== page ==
Grandfather Joseph was always an autocrat. When he summons the widowed Louise to Bath from her Devon home he makes it impossible for her to refuse his demand she goes at once to London to supervise Matilda's come out. She is his great niece, aged seventeen, and sure she will attract many offers because of her wealth and beauty. Her mother spends all her time in Cheltenham being an invalid. Meanwhile the Earl of Newark frets to be back in the Peninsula, but is prevented by his uncle, Sir Arthur, a fashionable doctor, because of an injury that still causes occasional blackouts, and must content himself with working in the Foreign Office. Sir Arthur also urges him to marry and provide an heir so that his wild nephew Cedrid does not succeed to the title.
Louise's mother, with her second husband, lives in London and takes them shopping. Lady Barlow will try to get vouchers for Almack's. Matilda is aghast if she cannot. Matilda creates problems with her unsuitable clothes and it is when she causes the staid carriage horses belonging to Sir Henry to bolt that Louise and the Earl meet.
Louise's mother-in-law Isabel, Dowager Lady Rushton, comes to stay with Lady Barlow. They are all enjoying the Season apart from Matilda, who finds she has few partners at balls and fewer invitations to drive out. She is glad to accept drives with Sir Henry. He tells Louise she has lost popularity because she only ever talks about herself.
When Louise is planning a ball for Matilda, Sir Arthur says the Earl will lend his ballroom. The Earl proposes but Louise can't wed another soldier, it gives her too much angst when they are fighting.
Matilda continues to behave badly.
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About the Author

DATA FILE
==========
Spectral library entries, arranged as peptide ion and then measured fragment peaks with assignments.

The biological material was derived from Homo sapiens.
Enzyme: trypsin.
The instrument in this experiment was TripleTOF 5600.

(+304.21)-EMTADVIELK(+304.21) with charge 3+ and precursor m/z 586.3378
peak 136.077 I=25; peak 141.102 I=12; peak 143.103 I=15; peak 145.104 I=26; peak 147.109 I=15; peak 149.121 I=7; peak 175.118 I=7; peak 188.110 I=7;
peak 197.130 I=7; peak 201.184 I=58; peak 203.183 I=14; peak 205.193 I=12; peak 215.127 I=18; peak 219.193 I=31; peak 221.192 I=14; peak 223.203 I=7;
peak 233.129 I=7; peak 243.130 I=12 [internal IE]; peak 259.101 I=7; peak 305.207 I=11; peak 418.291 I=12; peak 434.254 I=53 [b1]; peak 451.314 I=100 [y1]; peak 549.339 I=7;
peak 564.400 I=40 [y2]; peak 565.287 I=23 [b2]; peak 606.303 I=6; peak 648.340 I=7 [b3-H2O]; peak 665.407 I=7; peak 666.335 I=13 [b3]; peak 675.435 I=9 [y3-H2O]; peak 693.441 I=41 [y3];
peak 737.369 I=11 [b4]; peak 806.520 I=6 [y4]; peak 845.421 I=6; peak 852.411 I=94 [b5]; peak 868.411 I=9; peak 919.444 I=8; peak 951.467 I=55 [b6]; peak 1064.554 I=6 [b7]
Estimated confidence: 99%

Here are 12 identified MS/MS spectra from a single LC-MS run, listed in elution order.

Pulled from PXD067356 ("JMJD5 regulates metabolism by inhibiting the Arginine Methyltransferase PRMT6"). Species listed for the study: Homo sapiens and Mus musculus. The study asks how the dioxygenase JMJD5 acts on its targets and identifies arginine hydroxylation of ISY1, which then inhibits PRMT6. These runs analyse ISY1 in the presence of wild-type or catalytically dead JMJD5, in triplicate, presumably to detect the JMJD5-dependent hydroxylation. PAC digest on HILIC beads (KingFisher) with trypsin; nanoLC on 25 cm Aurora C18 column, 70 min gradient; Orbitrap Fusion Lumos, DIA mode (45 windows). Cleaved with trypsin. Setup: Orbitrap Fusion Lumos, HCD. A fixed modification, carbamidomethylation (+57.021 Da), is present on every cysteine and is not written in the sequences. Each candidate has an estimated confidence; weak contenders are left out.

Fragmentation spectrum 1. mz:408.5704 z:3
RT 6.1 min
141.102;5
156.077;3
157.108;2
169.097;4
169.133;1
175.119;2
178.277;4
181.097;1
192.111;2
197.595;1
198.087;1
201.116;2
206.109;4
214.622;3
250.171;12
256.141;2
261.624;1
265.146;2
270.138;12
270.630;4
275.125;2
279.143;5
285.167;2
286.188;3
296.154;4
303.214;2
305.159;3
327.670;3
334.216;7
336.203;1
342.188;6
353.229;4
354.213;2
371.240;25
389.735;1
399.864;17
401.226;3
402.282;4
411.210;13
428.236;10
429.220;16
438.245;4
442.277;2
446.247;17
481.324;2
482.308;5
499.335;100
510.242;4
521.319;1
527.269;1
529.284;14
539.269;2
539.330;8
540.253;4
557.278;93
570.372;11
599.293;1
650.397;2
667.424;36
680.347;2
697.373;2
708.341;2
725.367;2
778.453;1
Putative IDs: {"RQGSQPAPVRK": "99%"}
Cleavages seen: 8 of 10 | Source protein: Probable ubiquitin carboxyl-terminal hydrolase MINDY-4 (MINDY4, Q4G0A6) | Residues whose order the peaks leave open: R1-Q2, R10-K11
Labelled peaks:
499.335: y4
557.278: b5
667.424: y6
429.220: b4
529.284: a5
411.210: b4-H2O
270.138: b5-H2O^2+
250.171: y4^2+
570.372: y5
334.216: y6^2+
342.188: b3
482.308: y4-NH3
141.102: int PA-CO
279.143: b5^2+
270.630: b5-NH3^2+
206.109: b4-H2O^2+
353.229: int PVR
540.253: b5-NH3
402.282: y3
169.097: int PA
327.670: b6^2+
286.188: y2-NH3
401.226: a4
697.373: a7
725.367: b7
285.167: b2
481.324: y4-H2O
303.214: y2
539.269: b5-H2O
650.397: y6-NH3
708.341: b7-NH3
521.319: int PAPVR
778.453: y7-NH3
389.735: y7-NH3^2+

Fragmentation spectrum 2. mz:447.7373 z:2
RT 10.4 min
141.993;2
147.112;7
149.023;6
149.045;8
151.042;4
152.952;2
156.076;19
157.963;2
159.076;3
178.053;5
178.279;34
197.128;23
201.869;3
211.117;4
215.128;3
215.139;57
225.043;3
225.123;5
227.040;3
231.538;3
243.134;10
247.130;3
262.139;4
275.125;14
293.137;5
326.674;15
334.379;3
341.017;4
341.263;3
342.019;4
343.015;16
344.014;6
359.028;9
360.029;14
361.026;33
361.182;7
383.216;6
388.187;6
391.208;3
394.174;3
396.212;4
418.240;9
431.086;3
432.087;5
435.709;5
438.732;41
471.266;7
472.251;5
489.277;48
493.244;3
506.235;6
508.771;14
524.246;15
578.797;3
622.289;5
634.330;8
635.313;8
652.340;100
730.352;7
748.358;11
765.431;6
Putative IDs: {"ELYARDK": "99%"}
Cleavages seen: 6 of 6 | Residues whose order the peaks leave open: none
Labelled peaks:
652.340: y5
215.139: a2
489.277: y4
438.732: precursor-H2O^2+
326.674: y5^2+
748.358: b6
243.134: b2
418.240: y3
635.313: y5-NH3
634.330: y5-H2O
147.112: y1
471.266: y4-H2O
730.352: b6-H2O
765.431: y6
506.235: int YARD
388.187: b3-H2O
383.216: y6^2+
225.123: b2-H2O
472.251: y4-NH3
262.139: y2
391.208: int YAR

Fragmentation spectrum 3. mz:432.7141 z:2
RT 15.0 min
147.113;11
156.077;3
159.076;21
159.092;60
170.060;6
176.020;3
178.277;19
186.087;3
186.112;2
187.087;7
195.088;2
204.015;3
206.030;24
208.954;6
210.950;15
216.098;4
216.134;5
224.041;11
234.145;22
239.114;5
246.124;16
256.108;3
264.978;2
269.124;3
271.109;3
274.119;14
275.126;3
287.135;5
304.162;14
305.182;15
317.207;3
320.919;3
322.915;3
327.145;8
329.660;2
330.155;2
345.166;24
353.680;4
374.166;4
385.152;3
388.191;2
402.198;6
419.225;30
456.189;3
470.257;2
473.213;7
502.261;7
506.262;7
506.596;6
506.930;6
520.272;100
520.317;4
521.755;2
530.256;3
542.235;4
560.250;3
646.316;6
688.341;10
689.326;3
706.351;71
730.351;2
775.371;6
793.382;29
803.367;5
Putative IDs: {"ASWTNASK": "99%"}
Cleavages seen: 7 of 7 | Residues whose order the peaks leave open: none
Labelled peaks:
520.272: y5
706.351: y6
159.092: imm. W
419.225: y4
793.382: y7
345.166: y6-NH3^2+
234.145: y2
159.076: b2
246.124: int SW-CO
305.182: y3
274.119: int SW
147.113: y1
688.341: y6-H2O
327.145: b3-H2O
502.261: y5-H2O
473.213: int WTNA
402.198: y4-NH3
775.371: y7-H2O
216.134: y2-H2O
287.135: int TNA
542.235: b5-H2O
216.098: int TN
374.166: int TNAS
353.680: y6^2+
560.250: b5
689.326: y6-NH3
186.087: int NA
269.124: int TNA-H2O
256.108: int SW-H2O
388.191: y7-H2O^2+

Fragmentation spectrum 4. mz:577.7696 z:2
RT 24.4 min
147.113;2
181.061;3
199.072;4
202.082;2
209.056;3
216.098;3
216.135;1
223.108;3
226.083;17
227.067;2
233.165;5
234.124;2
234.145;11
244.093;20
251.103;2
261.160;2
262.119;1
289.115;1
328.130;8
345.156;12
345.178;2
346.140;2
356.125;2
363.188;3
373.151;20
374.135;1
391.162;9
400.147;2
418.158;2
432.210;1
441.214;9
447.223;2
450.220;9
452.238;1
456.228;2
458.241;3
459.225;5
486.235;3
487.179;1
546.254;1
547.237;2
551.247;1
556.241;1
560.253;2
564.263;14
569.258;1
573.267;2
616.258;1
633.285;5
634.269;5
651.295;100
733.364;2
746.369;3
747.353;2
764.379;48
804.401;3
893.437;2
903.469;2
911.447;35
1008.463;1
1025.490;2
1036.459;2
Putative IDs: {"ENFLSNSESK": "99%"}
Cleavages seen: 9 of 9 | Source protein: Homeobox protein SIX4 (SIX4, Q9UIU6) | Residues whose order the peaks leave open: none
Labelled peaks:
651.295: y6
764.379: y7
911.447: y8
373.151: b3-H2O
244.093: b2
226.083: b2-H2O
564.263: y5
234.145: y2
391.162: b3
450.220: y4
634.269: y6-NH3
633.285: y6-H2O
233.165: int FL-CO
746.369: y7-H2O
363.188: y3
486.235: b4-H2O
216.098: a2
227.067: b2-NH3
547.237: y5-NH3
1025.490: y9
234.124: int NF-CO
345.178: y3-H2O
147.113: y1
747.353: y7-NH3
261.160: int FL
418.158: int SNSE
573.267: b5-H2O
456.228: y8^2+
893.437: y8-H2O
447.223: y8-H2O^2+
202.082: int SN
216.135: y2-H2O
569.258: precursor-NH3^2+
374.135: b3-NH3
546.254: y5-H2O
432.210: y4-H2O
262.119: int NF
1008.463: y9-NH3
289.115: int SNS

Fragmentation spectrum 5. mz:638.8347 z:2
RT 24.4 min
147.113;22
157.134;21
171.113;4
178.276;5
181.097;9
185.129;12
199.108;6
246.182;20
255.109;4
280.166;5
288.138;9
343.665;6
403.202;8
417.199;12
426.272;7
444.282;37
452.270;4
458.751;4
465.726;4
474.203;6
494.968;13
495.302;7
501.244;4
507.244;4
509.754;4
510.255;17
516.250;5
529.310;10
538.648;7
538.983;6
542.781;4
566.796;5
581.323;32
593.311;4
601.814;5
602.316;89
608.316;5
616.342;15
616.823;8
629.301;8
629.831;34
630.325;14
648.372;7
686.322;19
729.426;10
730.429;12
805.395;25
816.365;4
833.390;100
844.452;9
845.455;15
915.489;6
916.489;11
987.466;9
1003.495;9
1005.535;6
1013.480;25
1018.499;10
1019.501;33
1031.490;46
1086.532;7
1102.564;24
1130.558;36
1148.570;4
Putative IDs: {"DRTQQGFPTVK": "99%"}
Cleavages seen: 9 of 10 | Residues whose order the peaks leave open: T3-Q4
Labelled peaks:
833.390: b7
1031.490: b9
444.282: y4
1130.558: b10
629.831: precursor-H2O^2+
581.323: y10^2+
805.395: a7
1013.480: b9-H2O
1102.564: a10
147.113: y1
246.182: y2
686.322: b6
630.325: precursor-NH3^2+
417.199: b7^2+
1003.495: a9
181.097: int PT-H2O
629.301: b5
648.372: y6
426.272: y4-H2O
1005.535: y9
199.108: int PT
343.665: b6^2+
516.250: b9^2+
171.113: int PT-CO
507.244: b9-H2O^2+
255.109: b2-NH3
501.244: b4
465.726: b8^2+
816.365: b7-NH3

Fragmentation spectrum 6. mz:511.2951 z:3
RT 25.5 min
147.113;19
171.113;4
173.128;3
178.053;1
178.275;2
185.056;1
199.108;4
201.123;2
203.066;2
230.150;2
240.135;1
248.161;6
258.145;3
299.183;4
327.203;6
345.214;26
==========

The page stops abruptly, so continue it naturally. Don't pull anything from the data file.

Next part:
Most writers can't help themselves! It's a compulsion. Getting published, though, is something really special, and having been so fortunate myself I now try to help aspiring writers by handing on tips it took me years to work out. I've published over 60 titles, including four in the How To Books' Successful Writing Series, and Writing Historical Fiction for Studymates. I have judged short story competitions, been a final judge for the Harry Bowling Prize and was an adviser to the 3rd edition of Twentieth Century Romance and Historical Writers 1994. If you want to find out more about your favourite authors, consult this book. I once wrote an article on writing romantic fiction for the BBC's web page, for Valentine's day. I have given talks and workshops for the Arts Council and at most of the major Writing Conferences, and helped establish the Romantic Novelists' Association's annual conference. I was Chairman of the RNA 1991-3, ran their New Writers' Scheme and edited their newsletter. I am now a Vice-President. As well as writing I have edited books for Transita, featuring women 'of a certain age', and for Choc Lit where gorgeous heros are the norm. I was asked to write A Century of Achievement, a 290 page history of my old school, Queen Mary's High School, Walsall, and commissioned to write a book on Castles and Corvedale to accompany a new circular walk in the area. Most of my Regencies written under the pseudonym Sally James are now published in ebook format as well as many others of my out of print novels which my husband is putting into ebook format. Our daughter Debbie is helping with designing the covers. For details of all my books and my many pseudonyms see my website.